In our continued effort to develop value-added thermoplastics from lignin, here we report utilizing a tailored feedstock to synthesize mechanically robust thermoplastic polyurethanes at very high lignin contents (75 65 wt %). The molecular weight and glass transition temperature (Tg) of lignin were altered through cross-linking with formaldehyde. The cross-linked lignin was coupled with diisocyanate-based telechelic polybutadiene as a network-forming soft segment. The appearance of two Tg s, around 35 and 154 C, for the polyurethanes indicates the existence of two-phase morphology, a characteristic of thermoplastic copolymers. A calculated Flory-Huggins interaction parameter of 7.71 also suggests phase immiscibility in the synthesized lignin polyurethanes. An increase in lignin loading increased the modulus, and an increase in crosslink-density increased the modulus in the rubbery plateau region of the thermoplastic. This path for synthesis of novel lignin-based polyurethane thermoplastics provides a design tool for high performance lignin-based biopolymers.

  15. A nanostructured carbon-reinforced polyisobutylene-based thermoplastic elastomer.

    PubMed

    Puskas, Judit E; Foreman-Orlowski, Elizabeth A; Lim, Goy Teck; Porosky, Sara E; Evancho-Chapman, Michelle M; Schmidt, Steven P; El Fray, Mirosława; Piatek, Marta; Prowans, Piotr; Lovejoy, Krystal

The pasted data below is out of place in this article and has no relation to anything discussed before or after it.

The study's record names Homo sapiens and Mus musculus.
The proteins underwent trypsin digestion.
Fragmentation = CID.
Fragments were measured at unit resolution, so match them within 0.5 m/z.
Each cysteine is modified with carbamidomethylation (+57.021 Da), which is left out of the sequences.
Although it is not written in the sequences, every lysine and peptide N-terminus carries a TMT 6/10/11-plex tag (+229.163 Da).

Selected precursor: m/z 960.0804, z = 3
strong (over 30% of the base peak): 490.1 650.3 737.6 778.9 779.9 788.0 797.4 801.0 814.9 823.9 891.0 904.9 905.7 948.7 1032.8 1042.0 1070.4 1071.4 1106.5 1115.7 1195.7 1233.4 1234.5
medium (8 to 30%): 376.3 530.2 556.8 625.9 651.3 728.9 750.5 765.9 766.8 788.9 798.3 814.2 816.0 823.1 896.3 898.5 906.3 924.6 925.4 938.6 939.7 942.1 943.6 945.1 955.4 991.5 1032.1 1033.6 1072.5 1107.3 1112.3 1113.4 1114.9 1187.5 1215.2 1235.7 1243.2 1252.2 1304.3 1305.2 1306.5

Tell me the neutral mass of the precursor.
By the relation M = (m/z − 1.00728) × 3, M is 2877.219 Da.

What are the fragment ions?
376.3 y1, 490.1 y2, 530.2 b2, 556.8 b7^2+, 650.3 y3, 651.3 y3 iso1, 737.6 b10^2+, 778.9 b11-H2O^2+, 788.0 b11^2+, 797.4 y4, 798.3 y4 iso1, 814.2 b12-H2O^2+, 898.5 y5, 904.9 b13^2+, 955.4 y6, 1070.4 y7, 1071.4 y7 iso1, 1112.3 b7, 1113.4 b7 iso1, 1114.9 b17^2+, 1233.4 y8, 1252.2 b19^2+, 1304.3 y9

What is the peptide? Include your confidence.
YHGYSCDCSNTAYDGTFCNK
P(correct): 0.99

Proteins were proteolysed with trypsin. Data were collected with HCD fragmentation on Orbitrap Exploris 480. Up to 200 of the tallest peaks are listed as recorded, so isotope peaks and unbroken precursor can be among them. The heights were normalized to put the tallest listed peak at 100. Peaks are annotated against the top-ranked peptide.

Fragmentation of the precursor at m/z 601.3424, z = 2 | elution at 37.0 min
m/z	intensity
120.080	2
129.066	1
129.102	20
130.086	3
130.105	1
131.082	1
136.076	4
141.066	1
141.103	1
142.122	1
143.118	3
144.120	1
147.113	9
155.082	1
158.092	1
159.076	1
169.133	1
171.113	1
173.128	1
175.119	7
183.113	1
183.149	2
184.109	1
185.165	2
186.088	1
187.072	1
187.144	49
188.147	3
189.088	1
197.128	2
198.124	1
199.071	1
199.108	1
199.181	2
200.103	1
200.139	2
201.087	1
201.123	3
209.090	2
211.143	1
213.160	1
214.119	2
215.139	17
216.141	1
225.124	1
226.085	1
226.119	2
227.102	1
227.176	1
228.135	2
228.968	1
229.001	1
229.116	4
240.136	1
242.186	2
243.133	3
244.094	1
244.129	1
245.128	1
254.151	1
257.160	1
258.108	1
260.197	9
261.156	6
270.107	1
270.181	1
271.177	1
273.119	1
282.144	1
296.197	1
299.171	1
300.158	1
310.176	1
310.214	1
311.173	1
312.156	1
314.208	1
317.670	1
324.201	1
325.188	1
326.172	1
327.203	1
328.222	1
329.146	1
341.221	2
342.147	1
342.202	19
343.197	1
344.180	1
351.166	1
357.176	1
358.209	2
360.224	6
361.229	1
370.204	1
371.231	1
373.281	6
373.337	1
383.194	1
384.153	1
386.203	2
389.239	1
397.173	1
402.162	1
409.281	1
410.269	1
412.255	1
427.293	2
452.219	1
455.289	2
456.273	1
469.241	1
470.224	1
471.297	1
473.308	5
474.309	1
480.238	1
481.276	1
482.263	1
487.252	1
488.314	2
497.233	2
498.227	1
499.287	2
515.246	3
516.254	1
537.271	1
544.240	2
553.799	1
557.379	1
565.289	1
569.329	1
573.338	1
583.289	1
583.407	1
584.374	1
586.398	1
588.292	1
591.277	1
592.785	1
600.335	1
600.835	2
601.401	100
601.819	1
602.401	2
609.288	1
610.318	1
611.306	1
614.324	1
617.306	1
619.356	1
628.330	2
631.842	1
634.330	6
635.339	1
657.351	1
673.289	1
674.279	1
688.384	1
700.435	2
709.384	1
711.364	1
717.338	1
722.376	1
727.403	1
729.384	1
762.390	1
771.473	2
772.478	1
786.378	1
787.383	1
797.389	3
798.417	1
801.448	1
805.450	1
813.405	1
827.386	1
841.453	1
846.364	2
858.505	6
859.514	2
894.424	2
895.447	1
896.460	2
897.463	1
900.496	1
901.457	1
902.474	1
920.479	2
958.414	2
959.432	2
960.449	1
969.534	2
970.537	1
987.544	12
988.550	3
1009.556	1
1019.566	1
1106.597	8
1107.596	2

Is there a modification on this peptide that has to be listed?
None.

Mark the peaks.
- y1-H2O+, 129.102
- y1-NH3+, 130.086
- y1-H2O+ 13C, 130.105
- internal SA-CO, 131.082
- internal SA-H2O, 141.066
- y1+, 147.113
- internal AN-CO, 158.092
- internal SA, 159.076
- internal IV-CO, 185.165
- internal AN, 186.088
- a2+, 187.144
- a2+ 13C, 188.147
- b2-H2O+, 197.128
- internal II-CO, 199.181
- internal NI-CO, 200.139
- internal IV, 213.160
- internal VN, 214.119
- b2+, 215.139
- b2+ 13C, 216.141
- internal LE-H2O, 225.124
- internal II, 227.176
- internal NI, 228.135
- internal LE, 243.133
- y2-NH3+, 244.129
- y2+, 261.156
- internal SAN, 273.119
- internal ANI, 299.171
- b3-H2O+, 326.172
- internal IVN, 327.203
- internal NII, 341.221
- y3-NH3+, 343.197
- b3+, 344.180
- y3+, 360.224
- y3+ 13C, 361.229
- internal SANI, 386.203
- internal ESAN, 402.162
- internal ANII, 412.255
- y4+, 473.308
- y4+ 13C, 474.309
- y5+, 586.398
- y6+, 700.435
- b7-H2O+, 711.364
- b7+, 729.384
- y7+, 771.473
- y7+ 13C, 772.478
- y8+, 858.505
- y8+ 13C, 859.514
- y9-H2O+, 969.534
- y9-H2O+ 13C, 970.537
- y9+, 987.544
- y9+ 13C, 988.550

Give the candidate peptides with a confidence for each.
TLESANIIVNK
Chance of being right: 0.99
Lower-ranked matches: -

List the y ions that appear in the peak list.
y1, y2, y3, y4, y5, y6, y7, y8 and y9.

2010-03-01

    This paper presents the synthesis and characterization of a polyisobutylene (PIB)-based nanostructured carbon-reinforced thermoplastic elastomer. This thermoplastic elastomer is based on a self-assembling block copolymer having a branched PIB core carrying -OH functional groups at each branch point, flanked by blocks of poly(isobutylene-co-para-methylstyrene). The block copolymer has thermolabile physical crosslinks and can be processed as a plastic, yet retains its rubbery properties at room temperature. The carbon-reinforced thermoplastic elastomer had more than twice the tensile strength of the neat polymer, exceeding the strength of medical grade silicone rubber, while remaining significantly softer. The carbon-reinforced thermoplastic elastomer displayed a high T(g) of 126 degrees C, rendering the material steam-sterilizable. The carbon also acted as a free radical trap, increasing the onset temperature of thermal decomposition in the neat polymer from 256.6 degrees C to 327.7 degrees C. The carbon-reinforced thermoplastic elastomer had the lowest water contact angle at 82 degrees and surface nano-topography. After 180 days of implantation into rabbit soft tissues, the carbon-reinforced thermoplastic elastomer had the thinnest tissue capsule around the microdumbbell specimens, with no eosinophiles present. The material also showed excellent integration into bones. PMID:20034664

  16. Tough soluble aromatic thermoplastic copolyimides

    NASA Technical Reports Server (NTRS)

    Bryant, Robert G. (Inventor)

    2000-01-01

    Tough, soluble, aromatic, thermoplastic copolyimides were prepared by reacting 4,4'-oxydiphthalic anhydride, 3,4,3',4'-biphenyltetracarboxylic dianhydride and 3,4'-oxydianiline. Alternatively, these copolyimides may be prepared by reacting 4,4'-oxydiphthalic anhydride with 3,4,3',4'-biphenyltetracarboxylic dianhydride and 3,4'-oxydiisocyanate. Also, the copolyimide may be prepared by reacting the corresponding tetra acid and ester precursors of 4,4'-oxydiphthalic anhydride and 3,4,3',4'-biphenyltetracarboxylic dianhydride with 3,4'-oxydianiline. These copolyimides were found to be soluble in common amide solvents such as N,N'-dimethyl acetamide, N-methylpyrrolidinone, and dimethylformamide allowing them to be applied as the fully imidized copolymer and to be used to prepare a wide range of articles.